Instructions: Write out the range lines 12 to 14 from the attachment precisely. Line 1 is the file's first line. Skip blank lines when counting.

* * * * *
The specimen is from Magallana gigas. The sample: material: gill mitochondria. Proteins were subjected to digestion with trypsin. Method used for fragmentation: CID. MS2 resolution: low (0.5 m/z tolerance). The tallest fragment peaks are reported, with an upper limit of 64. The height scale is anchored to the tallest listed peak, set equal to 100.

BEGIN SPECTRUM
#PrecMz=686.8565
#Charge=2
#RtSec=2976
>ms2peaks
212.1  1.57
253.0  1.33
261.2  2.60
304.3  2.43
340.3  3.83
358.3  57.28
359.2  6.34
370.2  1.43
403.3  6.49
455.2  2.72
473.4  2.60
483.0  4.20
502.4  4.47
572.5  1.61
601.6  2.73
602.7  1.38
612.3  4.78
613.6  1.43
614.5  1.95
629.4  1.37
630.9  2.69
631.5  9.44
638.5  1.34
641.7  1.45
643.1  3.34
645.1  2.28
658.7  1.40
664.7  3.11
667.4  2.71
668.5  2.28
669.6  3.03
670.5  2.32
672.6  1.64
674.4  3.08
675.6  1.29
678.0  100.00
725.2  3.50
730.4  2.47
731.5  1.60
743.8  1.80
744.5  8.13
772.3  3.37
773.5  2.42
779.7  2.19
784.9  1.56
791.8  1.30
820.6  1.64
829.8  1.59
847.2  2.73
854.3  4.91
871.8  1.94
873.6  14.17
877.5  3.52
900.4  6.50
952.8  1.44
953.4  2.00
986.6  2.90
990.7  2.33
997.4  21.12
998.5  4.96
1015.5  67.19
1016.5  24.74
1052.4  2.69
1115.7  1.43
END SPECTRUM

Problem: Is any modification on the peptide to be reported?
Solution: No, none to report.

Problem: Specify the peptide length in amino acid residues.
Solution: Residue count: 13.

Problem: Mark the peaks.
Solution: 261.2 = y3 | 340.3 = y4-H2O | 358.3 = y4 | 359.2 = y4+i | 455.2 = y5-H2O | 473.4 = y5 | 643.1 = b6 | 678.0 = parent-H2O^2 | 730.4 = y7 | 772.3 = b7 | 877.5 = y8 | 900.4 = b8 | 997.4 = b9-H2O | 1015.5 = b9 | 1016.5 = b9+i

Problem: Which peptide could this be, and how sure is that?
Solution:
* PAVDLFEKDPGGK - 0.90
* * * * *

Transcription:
358.3  57.28
359.2  6.34
370.2  1.43